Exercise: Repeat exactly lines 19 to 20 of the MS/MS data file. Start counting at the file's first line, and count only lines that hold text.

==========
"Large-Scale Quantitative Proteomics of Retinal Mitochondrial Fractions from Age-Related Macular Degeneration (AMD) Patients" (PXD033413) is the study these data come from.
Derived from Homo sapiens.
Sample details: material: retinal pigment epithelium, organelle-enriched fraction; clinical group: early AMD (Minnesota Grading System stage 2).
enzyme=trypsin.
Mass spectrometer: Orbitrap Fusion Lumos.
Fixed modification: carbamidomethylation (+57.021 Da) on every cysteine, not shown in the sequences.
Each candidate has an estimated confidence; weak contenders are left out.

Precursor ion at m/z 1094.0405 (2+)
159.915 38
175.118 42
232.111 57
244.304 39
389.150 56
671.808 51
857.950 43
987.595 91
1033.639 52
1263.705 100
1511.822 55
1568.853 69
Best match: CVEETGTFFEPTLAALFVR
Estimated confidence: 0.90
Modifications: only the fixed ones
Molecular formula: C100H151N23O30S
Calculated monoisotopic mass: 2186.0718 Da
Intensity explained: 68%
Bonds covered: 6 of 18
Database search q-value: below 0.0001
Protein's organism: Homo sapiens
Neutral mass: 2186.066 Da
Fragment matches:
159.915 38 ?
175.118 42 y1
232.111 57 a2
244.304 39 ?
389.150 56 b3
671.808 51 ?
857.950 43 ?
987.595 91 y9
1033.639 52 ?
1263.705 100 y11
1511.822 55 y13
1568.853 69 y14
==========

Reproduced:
1511.822 55
1568.853 69